Many of the projects and exercises in the visual arts courses with the OCA leave a great deal of room for you to experiment and develop your own responses to the issue of subject matter. Suggestions are usually given for subjects that can easily be sourced near to home to underline the idea that you don’t necessarily need fantastic source materials to make a fantastic drawing – something which can be reassuring if you are dealing with limited mobility or otherwise restricted access to other places. Having said that, taking some time out to visit an inspirational place can lift your studies and give an exercise a new and energising angle, as well as filling your sketchbook with notes and ideas.
I would like to suggest that you consider locating an unusual museum in your local area for a research visit during 2016. Britain has some fantastically strange museums all over the place, often linked to local manufacturing or simply the result of a wealthy eccentric. Most of us have heard of the Pitt Rivers in Oxford with its totems and shrunken heads, and of the John Soames in the shadow of the British Museum but the list of off the wall hoards and displays is far reaching and there should be no need to travel a great distance to access one for your next project.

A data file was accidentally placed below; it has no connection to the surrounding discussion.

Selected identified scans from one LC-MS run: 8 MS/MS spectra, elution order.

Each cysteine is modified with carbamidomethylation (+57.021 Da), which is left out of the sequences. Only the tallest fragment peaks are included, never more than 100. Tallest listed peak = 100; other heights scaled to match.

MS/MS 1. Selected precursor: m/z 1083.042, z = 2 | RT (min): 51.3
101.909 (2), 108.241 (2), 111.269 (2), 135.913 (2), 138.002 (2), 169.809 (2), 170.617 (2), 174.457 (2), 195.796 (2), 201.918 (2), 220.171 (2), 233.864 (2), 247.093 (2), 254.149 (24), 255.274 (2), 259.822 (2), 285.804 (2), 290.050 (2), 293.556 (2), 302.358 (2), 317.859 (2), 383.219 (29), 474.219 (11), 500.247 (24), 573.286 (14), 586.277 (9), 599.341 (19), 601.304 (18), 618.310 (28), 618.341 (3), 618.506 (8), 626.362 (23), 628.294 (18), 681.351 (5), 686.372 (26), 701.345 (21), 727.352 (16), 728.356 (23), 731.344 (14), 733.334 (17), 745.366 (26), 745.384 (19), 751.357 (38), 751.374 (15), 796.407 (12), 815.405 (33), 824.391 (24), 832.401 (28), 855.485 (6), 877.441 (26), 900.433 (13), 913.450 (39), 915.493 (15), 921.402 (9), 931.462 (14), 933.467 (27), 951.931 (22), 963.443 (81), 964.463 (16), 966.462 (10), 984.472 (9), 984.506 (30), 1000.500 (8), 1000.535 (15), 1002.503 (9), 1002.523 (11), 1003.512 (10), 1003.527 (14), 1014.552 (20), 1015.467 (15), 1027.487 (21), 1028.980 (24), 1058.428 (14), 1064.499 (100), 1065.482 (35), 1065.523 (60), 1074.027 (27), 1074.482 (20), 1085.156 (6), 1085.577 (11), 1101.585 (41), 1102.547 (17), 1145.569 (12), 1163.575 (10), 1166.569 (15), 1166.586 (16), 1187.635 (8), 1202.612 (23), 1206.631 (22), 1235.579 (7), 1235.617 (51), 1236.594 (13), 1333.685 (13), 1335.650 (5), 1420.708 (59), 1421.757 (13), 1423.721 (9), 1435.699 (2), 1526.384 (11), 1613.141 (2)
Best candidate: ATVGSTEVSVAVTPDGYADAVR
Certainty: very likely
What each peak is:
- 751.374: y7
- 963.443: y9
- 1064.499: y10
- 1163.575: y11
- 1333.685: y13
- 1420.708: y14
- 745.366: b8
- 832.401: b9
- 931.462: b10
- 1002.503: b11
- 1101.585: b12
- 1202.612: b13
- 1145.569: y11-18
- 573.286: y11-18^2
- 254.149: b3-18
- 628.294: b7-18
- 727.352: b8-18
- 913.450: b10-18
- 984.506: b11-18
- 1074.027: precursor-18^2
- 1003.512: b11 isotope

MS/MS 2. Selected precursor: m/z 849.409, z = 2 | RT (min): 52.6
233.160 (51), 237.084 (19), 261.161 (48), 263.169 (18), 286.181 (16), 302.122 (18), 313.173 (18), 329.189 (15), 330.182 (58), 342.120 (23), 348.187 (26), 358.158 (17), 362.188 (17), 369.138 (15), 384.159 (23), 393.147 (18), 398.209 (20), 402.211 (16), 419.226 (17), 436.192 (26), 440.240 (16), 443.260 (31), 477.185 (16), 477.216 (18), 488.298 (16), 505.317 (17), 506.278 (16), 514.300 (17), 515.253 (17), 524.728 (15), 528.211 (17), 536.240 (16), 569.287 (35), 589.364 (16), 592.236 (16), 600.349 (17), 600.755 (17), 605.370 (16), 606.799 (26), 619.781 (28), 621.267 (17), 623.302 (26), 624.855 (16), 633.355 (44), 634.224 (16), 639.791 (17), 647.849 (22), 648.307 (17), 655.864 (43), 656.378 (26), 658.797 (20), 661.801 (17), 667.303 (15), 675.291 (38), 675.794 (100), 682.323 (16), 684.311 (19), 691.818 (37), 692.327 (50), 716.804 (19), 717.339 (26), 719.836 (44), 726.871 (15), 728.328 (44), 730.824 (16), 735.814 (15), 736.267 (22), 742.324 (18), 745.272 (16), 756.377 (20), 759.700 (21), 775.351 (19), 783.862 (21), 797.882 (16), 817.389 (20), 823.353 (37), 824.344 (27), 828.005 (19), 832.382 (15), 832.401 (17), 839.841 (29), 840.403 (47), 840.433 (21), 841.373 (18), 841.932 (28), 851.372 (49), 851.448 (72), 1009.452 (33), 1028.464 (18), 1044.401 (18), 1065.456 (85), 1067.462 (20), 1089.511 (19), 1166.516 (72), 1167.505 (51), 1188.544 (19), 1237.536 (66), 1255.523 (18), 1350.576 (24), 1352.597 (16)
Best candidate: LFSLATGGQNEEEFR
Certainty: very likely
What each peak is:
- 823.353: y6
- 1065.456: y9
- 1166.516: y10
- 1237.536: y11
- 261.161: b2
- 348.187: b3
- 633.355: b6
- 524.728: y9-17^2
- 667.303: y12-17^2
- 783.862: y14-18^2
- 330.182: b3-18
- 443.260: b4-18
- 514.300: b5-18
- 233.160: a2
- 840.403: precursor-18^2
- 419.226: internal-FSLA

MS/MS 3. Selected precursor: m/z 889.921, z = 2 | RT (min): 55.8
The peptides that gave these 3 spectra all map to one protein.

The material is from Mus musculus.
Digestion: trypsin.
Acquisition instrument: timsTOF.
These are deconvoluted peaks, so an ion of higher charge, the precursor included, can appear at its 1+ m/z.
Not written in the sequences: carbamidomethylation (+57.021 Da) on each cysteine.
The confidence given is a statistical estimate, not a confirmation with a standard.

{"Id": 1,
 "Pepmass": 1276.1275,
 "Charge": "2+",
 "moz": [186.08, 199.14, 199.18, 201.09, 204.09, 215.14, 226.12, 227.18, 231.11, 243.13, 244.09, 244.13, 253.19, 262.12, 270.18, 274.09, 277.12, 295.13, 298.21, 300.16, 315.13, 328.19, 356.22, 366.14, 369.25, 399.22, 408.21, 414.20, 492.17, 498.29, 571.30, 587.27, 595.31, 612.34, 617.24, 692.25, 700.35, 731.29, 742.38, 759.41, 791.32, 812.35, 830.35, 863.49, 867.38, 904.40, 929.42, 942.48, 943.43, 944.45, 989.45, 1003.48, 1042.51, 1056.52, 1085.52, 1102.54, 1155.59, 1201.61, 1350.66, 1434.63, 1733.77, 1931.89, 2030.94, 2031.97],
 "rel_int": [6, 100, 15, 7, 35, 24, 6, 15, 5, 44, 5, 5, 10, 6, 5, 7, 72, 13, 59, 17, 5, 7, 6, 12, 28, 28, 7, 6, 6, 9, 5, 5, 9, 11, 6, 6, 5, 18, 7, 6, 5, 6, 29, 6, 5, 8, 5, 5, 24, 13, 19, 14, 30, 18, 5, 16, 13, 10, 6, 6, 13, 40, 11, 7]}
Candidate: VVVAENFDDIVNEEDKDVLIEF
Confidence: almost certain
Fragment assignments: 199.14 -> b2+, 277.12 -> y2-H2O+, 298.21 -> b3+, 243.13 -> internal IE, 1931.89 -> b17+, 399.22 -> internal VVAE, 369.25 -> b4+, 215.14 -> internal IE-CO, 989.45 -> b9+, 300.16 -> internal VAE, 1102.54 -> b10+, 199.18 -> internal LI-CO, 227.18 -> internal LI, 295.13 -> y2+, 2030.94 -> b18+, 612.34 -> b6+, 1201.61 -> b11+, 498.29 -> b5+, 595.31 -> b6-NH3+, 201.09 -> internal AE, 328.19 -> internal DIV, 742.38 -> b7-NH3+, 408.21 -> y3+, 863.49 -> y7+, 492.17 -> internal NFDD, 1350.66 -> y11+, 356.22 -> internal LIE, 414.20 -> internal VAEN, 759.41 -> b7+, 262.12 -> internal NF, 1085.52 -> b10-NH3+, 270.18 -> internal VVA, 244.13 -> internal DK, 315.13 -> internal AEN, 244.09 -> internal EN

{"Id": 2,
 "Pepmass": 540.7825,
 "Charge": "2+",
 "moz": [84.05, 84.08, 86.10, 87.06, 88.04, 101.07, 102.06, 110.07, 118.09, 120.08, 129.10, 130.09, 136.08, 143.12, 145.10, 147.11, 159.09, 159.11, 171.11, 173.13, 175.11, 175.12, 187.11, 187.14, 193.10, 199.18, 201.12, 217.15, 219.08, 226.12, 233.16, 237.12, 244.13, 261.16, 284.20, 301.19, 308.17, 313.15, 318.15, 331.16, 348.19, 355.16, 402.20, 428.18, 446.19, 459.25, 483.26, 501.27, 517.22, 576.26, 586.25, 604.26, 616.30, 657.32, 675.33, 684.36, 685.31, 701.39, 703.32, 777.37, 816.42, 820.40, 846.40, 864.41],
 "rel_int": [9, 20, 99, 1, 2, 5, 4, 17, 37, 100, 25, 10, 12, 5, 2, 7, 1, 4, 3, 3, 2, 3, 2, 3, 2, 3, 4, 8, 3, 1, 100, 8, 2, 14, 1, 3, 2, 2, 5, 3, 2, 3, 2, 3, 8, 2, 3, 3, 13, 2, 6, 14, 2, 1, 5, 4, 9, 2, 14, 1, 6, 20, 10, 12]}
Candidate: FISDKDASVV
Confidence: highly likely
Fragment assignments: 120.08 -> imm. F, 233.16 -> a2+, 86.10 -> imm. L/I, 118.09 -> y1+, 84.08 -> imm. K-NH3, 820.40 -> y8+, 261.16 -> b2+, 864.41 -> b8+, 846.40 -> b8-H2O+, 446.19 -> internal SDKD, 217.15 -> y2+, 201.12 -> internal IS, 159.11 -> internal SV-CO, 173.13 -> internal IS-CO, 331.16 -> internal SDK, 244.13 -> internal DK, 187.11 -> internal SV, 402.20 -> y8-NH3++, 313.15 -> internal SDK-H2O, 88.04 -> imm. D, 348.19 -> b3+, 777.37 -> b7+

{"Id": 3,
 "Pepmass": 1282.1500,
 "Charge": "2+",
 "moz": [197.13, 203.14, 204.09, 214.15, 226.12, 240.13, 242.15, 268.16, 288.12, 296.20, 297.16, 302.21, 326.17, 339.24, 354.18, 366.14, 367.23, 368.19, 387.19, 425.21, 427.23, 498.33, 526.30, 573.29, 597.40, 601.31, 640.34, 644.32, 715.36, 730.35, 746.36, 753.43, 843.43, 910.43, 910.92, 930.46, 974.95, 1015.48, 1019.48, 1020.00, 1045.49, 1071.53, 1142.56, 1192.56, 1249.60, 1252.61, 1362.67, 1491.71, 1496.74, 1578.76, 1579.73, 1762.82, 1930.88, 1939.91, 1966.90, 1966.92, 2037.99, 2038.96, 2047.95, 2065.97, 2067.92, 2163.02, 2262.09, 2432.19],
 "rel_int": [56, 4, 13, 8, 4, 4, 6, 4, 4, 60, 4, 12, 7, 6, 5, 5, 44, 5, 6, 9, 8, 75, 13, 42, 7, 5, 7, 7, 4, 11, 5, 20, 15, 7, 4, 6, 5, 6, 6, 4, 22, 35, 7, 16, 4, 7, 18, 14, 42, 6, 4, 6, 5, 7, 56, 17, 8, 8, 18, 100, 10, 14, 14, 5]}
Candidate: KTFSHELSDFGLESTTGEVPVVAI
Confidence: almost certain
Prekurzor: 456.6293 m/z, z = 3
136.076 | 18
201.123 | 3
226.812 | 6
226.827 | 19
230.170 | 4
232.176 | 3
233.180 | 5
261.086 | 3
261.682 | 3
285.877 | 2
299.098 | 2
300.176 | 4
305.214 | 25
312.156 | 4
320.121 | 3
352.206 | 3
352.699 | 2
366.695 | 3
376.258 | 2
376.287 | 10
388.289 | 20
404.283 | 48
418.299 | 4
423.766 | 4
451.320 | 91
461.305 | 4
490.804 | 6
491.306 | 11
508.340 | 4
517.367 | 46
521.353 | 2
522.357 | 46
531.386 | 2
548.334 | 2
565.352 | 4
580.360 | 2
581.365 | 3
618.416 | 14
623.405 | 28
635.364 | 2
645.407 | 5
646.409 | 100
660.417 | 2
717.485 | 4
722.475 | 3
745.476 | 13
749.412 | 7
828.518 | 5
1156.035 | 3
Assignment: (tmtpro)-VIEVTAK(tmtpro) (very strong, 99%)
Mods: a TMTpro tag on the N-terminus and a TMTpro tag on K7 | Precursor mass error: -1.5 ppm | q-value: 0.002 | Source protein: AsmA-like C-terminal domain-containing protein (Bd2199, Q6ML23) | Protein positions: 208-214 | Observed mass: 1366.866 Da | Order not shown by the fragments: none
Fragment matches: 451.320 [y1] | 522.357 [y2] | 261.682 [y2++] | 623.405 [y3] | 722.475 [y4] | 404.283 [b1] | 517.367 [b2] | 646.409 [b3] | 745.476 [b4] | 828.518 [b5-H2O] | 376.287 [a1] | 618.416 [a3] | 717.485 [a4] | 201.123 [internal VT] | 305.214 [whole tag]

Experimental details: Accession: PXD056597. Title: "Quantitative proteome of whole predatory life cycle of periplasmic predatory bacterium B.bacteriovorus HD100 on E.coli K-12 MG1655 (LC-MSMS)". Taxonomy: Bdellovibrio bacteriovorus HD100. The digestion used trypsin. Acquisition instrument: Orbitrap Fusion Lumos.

Consider for example Cuckooland – a collection of cuckoo clocks in Tabley, Cheshire brought together by brothers Roman and Maz Piekarski over forty years since the age of 15.
Or you could visit the dog collar museum in Leeds Castle which is confusingly in Kent. It’s the largest collection of dog collars in the world.
The Museum of Mental Health at Fieldhead Hospital includes a padded cell amongst other exhibits from the West Riding pauper lunatic asylum built in 1818.
Then there is the Lock Museum in Willenhall, the Pram Museum in Pailton, the Lawnmower museum in Trerice House, the House of Marbles in Devon and the Museum of Brands in Notting Hill (which incidentally houses the Robert Opie collection, apparently the largest collection of packaging and related material in the world.) Don’t forget the natural ‘museum’s as well. The Harcourt arboretum in Oxford is just one of many living tree museums dotted about the UK.
Perhaps we could use this blog post as a repository for information on strange and interesting museums and collections that you know of that could be shared with other students? I look forward to the results filtering through to assessment portfolios in the months to come!